The uncertainty continues. The U.K. government faces a vote of no-confidence, while the shape of Brexit is still unknown after parliament rejected Prime Minister Theresa May’s deal (in the biggest defeat for any government in modern history).
So what now? Judging by the pound’s reaction, the outcome was treated as positive. Short-term accounts had trimmed shorts or put on small long positions on the currency ahead of the vote, according to two traders in London and Europe, as a more positive outcome for the pound was already steadily being priced in.
However, finance professionals are positioning for what’s next, with many believing there’s an increased chance Britons will get to vote again in a national ballot on Brexit – a repeat of the 2016 vote that triggered May’s rise to the helm in negotiating the U.K.’s exit.
Below, Bloomberg has collected insights from market strategists, investors and analysts on what happens now.
“The reason why the markets seem kind of calm about it all is it takes away the option of just crashing out,” David Blanchflower, a former policy maker at the Bank of England and now a professor at Dartmouth College in New Hampshire, told Bloomberg TV.
“They have to defer, they have to delay. The prospects of a second referendum are rising and prospects of no Brexit at all are rising.”
Evercore ISI, Krishna Guha
Near term this may mean higher volatility, higher uncertainty and therefore consistent with sterling, which fell earlier in the day, staying weak. Longer run, it increases the likelihood of a softer Brexit (via a new effort to find a cross party consensus) or no Brexit at all (via a second referendum) more than it increases the likelihood of a chaotic No Deal Brexit.
In the interim, Brexit delay looks likely. This could even end up being positive for U.K. risk. Put differently, the probability distribution is shifting toward more of a barbell, in which both upside and downside ‘tail’ risks now command most of the probability mass, but in our view the upside tail (better than May deal from a market perspective) has increased more.
Aberdeen Standard, Stephanie Kelly
I’d expect sterling to be volatile until the result of the no-confidence vote is known. With the DUP saying they’ll back the Conservatives, the no-confidence vote is dead in the water unless there’s a big rebellion within the Conservative party.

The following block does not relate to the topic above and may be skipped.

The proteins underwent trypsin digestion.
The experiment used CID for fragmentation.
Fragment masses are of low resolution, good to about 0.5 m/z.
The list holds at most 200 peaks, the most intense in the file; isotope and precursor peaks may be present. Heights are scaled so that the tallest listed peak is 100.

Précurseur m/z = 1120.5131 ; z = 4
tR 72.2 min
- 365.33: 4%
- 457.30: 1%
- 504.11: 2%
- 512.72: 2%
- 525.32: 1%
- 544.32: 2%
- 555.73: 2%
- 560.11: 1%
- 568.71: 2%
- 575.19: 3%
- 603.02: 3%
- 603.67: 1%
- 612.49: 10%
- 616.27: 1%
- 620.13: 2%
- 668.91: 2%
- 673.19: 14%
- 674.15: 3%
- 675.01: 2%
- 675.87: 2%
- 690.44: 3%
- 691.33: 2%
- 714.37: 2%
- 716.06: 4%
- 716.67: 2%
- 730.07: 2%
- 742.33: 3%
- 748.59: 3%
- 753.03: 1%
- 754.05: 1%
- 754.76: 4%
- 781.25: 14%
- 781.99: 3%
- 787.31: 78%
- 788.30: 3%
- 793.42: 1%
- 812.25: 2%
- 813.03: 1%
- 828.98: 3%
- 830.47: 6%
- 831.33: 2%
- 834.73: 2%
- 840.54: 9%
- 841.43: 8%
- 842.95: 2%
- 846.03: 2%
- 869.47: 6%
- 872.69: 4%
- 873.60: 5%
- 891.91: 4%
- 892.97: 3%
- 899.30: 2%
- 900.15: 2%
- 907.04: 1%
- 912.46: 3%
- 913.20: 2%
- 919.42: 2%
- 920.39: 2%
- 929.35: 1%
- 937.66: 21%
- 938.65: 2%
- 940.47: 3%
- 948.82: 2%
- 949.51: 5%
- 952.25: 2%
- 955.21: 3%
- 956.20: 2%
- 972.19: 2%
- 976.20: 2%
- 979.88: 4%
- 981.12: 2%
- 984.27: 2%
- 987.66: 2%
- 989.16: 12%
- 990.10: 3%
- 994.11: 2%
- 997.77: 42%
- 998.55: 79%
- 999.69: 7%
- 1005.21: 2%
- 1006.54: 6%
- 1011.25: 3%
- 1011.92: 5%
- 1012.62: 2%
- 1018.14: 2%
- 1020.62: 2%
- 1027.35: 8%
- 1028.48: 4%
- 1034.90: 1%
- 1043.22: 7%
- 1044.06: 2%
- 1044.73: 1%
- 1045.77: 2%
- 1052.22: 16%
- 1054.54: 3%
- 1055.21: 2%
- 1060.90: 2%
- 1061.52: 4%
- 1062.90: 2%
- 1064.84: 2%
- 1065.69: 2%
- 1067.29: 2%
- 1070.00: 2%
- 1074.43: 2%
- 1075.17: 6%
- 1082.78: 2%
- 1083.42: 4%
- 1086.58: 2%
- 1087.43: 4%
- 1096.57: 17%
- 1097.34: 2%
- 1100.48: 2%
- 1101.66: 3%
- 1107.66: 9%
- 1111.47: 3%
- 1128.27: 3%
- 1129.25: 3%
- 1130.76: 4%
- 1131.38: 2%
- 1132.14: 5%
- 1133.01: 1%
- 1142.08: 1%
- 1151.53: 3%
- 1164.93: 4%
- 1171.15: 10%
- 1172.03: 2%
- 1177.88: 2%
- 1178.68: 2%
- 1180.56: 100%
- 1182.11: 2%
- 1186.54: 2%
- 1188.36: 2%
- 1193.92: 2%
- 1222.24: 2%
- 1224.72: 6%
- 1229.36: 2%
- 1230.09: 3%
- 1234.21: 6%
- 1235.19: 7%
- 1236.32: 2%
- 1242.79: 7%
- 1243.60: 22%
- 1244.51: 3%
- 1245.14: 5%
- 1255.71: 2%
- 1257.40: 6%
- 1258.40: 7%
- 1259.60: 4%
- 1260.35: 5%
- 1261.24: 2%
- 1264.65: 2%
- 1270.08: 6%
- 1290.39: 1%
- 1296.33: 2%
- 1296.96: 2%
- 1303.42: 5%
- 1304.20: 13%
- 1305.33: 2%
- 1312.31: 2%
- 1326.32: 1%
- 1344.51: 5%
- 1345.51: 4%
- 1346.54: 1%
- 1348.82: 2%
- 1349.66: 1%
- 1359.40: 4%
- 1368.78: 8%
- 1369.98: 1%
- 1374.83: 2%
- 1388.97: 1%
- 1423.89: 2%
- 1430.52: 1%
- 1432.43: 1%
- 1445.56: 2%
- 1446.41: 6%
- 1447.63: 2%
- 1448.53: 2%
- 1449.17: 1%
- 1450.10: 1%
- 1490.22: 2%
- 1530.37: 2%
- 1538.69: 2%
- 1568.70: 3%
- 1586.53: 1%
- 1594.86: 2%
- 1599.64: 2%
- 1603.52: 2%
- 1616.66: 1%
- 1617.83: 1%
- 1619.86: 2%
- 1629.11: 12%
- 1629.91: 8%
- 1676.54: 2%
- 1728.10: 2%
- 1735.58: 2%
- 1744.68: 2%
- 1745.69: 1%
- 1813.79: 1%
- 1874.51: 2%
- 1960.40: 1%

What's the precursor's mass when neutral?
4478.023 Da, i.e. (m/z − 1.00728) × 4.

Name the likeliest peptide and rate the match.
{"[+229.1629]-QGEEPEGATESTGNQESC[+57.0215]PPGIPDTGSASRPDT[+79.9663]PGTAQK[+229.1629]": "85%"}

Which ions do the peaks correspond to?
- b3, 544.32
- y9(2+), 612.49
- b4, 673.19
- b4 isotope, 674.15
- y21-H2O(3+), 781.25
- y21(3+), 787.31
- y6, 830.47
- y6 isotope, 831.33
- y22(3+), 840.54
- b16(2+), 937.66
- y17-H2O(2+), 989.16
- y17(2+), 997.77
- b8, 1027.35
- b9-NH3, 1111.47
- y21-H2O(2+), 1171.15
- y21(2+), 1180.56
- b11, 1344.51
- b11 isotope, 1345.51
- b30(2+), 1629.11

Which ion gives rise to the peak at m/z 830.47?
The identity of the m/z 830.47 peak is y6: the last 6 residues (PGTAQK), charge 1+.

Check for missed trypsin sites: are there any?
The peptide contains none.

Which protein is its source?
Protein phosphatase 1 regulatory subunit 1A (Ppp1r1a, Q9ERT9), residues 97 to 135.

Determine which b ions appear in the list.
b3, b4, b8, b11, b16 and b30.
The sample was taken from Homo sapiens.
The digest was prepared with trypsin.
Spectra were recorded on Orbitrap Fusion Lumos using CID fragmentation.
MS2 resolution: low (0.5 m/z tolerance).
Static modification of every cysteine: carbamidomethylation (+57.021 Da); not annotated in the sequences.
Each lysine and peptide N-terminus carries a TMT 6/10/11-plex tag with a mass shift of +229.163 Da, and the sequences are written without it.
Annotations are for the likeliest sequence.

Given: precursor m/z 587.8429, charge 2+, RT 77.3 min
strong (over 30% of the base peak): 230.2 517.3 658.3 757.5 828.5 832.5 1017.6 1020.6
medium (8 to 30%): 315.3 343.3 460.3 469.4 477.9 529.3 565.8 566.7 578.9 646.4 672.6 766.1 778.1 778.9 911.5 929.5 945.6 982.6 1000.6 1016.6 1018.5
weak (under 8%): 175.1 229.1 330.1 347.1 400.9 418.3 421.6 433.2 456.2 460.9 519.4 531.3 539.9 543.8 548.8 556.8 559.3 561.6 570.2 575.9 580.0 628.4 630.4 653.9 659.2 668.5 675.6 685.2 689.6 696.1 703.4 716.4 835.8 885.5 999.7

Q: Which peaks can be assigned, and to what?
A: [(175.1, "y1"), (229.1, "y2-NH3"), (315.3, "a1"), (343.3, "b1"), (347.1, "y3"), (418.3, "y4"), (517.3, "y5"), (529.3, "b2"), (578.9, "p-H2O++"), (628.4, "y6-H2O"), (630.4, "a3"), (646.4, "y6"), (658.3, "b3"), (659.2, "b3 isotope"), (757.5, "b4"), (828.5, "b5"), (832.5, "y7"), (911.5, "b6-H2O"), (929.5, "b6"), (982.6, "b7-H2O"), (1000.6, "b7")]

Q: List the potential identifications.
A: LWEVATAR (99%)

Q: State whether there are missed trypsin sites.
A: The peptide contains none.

If May wins the no-confidence vote then we are going to essentially be in the same place as if the vote had happened four weeks ago but with a tighter timeline to Article 50 ending.
Markets will be choppy in coming days but it’s worth remembering that nothing fundamental has changed overnight. The wisest thing for investors to do in the short term is nothing.
Crossbridge Capital, Manish Singh
If she makes the mistake of going and forming a single market, customs union agreement with Labour, and tries to pass it that way, she might lose support of the Tories. My base case remains the same — the U.K. will leave with a deal, not without a deal. Right now, it comes back to the EU.
Manish Singh, chief investment officer of Crossbridge Capital, talks about the U.K.’s rejection of May’s Brexit deal.
Credit Suisse, Sonali Punhani
Our scenario remains that a soft Brexit deal is more likely than the U.K. exiting without a deal. But the path to such an outcome is likely to involve further U.K. domestic political stress and uncertainty in the next few days and weeks.
Merian Global Investors, Richard Buxton
If a deal can ultimately be agreed, we may see the Bank of England hike policy rates up to three times over the course of 2019. Conversely, if the U.K. does leave the EU without an agreement, I would expect the Bank’s Monetary Policy Committee to move rapidly to cut rates from their already-low levels. The resumption of monetary stimulus, in the form of quantitative easing would in my view, be a possibility.
Daiwa Capital Markets, Paul Kitney
The vote “actually wards off one of the existential risks that I had seen in equities, particularly in emerging markets. That would have been an ill-proposed deal being accepted, and then there being a flight to quality into the U.S. dollar as a result. That’s being put on hold at the very least.
What it also shows is that the focus is on the economics. We’re seeing a bipartisan approach to looking at the implications of Brexit on the U.K. economy. Particularly in the backdrop of a weaker Eurozone, a weaker U.K. economy, this has becoming much more important. And ultimately we’re likely to see a better outcome even if that outcome means no Brexit at all.”
Makor Capital Markets, Stephane Barbier de la Serre
“A most uncertain outcome though (both in the immediate future and down the road) and that may be the rationale behind GBP’s impressive resilience after a short-lived fall in the immediate aftermath of the vote,”
“But another much more fundamental reason could be that the odds of a second referendum have now objectively dramatically increased. Arguably, we may not go there in a straight line but, mutatis mutandis, keep buying dips on GBP and British domestic companies with a domestic bias.”